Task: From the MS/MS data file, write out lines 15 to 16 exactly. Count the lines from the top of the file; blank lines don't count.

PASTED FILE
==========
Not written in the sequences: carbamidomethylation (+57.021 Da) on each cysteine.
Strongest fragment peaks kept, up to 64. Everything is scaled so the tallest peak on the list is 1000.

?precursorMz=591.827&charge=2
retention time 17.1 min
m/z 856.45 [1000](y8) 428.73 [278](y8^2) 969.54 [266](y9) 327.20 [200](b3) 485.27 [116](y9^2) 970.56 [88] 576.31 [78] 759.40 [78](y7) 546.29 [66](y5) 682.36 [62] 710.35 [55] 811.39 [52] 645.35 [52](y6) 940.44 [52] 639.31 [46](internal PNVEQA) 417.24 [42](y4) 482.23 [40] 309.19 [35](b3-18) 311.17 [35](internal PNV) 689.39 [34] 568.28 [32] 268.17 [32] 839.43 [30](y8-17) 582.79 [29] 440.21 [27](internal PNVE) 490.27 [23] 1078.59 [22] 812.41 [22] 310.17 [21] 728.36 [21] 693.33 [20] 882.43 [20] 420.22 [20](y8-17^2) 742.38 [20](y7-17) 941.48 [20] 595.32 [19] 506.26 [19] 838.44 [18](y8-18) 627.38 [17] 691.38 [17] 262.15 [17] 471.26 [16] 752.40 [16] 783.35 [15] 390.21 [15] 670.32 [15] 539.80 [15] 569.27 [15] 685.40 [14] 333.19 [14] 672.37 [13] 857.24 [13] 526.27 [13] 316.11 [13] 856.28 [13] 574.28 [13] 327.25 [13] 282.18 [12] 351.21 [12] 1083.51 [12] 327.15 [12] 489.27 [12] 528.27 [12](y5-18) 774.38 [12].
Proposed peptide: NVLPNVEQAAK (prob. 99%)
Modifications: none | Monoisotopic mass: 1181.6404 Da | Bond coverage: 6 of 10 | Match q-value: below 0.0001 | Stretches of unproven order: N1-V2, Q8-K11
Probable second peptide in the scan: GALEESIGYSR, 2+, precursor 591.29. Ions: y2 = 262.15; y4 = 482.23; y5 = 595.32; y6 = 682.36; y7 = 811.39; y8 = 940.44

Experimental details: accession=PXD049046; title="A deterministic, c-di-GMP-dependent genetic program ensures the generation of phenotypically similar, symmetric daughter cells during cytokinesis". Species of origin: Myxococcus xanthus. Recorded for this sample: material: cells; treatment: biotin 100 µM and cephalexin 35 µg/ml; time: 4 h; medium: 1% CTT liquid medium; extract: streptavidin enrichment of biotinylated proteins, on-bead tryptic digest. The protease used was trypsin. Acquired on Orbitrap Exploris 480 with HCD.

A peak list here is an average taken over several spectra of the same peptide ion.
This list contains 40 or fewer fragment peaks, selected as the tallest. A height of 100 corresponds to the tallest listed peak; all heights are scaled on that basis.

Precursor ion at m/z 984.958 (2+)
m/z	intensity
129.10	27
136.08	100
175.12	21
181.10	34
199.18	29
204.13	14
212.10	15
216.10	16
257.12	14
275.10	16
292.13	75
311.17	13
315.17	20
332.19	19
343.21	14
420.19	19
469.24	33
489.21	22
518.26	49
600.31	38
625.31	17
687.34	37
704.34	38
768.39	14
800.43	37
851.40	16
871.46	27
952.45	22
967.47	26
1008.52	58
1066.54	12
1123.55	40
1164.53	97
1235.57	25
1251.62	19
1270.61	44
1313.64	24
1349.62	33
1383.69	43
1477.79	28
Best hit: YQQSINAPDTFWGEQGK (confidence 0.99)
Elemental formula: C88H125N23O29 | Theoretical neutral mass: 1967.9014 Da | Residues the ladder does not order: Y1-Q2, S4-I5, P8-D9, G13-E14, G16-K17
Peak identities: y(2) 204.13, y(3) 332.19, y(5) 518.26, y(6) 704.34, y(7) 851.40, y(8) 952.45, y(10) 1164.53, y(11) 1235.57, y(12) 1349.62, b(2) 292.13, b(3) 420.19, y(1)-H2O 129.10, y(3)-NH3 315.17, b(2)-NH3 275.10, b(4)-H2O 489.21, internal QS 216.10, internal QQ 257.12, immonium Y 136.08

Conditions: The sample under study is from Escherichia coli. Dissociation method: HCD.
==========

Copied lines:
136.08	100
175.12	21